for an era of “hydrological warfare” in which rivers, lakes and aquifers become
national security assets to be fought over? Or can water act as a force for peace and cooperation?
Water conflicts are invariably shaped by local factors. But the sheer scale of these
conflicts makes it impossible to dismiss them as isolated events. What we are dealing
with is a global crisis generated by decades of gross mismanagement of water
resources. The facts behind the crisis tell their own story. By 2025, more than two
billion people are expected to live in countries that find it difficult or impossible to
mobilize the water resources needed to meet the needs of agriculture, industry and
households. Population growth, urbanization and the rapid development of
manufacturing industries are relentlessly increasing demand for finite water resources.
The threats posed by competition for water are real enough — but for every threat
there is an opportunity. Cooperation tends to attract less news than violent conflict.
Perhaps that is why “water wars” get such exaggerated coverage. Yet cooperation over
water is far more widespread than conflict.
How can the world move toward a future of cooperation rather than conflict on
water? We believe that there are three broad rules. First, governments have to stop
treating water as an infinitely available resource to be exploited without reference to
ecological sustainability. Yes, water is scarce in many countries. But the scarcity is the
product of poor economic policies. Improving the efficiency of water use and
encouraging conservation through pricing and more efficient technologies in
agriculture and industry would help reduce scarcity. Second, countries must avoid
unilateralism. Any major upstream alteration to a river system, or increase in use of
shared groundwater, should be negotiated, not imposed. Governments should look
beyond national borders to basin-wide cooperation. Building strong river-basin
institutions could provide a framework for identifying and exploiting opportunities for
cooperation. Third, political leaders need to get involved. Too often, dialogue on
transboundary water management is dominated by technical experts. Whatever their
level of expertise, dedication and professionalism, the absence of political leadership
tends to limit the scope for far-reaching cooperation.
The most obvious reason for greater political and financial investment in
transboundary water cooperation is spelled out in an unlikely source. “By means of
water,” says the Koran, “we give life to everything.” As a single human community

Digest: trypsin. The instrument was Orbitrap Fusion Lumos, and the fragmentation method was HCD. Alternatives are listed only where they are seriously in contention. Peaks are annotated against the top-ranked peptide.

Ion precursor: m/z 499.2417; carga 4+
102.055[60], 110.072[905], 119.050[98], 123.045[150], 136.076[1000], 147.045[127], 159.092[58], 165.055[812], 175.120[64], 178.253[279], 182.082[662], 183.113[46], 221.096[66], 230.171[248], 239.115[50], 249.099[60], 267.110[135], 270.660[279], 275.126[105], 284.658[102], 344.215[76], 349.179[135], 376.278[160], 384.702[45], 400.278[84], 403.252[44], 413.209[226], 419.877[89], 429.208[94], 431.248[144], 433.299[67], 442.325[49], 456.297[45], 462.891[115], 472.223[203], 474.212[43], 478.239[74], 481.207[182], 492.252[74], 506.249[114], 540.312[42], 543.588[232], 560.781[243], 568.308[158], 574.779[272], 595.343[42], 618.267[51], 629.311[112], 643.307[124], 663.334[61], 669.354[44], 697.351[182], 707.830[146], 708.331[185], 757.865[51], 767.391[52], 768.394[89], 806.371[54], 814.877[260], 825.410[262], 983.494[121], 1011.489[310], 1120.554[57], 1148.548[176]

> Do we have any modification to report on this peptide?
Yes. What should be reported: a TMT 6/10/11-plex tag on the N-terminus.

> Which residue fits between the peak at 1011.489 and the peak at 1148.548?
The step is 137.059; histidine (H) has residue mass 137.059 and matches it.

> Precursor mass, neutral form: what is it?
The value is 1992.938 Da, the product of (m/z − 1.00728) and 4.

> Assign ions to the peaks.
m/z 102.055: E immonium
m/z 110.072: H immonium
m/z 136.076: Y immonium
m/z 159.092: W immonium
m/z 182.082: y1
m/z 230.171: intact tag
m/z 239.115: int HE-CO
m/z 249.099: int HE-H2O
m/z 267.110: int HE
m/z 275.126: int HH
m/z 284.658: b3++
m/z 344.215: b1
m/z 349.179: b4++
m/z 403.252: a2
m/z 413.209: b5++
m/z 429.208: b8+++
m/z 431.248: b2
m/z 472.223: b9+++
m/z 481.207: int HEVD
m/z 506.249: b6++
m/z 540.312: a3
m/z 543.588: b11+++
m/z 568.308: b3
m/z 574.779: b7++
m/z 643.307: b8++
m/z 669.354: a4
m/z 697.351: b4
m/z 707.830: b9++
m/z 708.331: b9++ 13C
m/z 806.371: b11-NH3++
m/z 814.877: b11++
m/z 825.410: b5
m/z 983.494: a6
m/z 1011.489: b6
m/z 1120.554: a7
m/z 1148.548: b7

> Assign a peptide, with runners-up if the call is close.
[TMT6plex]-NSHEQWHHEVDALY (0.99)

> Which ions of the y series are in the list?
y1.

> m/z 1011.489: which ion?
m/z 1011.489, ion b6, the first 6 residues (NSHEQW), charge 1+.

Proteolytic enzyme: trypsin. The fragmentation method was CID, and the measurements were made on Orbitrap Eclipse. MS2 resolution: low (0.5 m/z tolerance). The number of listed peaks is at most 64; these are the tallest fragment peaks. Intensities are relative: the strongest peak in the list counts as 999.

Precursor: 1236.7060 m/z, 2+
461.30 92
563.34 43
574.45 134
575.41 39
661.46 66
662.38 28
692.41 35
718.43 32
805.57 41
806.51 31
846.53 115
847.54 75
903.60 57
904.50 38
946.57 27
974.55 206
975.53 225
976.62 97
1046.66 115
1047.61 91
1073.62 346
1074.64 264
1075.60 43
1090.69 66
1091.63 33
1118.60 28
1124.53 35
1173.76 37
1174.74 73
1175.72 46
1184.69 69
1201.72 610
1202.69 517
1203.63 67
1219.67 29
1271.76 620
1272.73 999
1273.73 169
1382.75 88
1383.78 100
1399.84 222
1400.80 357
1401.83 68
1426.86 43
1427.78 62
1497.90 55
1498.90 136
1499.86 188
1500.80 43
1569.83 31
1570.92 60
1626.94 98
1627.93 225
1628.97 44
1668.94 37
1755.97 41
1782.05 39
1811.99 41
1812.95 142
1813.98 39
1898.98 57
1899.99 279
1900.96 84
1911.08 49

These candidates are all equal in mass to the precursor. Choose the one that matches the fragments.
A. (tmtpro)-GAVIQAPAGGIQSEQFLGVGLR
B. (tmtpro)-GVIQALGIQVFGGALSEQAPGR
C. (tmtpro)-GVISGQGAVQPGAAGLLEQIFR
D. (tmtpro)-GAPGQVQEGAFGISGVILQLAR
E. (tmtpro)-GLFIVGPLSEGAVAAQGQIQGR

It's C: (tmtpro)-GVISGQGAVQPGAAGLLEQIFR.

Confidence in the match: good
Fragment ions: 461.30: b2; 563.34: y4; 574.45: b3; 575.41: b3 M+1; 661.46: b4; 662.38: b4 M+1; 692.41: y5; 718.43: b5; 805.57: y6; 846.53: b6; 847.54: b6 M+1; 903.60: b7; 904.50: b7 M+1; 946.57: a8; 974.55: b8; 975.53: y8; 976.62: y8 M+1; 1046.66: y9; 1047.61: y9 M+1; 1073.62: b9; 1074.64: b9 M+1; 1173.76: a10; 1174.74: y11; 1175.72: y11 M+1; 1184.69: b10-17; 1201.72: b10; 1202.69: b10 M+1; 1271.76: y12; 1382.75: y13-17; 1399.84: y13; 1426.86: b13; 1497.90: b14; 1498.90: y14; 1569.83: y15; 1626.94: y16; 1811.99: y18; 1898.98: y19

sharing a single planet, we need to look beyond our national borders to work out ways
of sustaining the ecological systems on which human progress depends. By means of
water, perhaps we can display a capacity for resolving problems and sustaining
悲观看法，到了 21 世纪初，却受到一批如不可能却引人注目的人物的赞同。美
本周有 140 个国家的专家云集斯德哥尔摩，举行世界水周论坛年会。上述
实最能说明问题。预计到 2025 年，在两亿多人生活的那些国家将无法或难以开
Part 2 Chinese-English Translation (汉译英审定稿)
Read the following original Chinese text. There are 10 mistakes in the English translated text. Underline and number them and give your corrections in the numbered spaces on the ANSWER SHEET.
Since the end of 2002, driven by growing domestic demand, China kept increasing investment in industries featured high input, high energy consumption and heavy pollution.Given the country’s current industrial structure, a 1.3-percentage-point drop of energy consumption per 10,000 yuan of the GDP can be
realized provided that the proportion of added value of hi-tech industries grow by 1
percentage point and that of high energy-consuming sectors like metallurgical and
chemical industries falls by 1 percentage point.
Some experts predicted that China would see more distinct results in energy conservation with the strengthening of technological renovation of high
energy-consuming enterprises and the quickened pace of industrial restructuring.
However, some people warned that the acceleration of China’s industrialization and
urbanization would further increase the pressure on energy supply in urban areas.
Per-capita housing in China’s urban areas is expected to surge nearly 30 percent
to 26 square meters in the next five years and that in rural areas will grow 20 percent
to 30 square meters. Air-conditioners owned by every 100 urban households will
increase 1.6 times to 81 sets and cars owned by every 100 urban households will rise
6.7 times to 3.4 units. This will lead to a robust jump of high energy-consuming
products, such as cement, steel, glass and others.
Moreover, China’s coal consumption may approach to 1 billion tons during the
next five years, according to China’s current demand for energy, even if the
government closes down or eliminates backward productivity and intensifies energy
saving of high energy-consuming enterprises. All posing a great challenge to China in
its effort to meet the goal of cutting its energy consumption by 20 percent.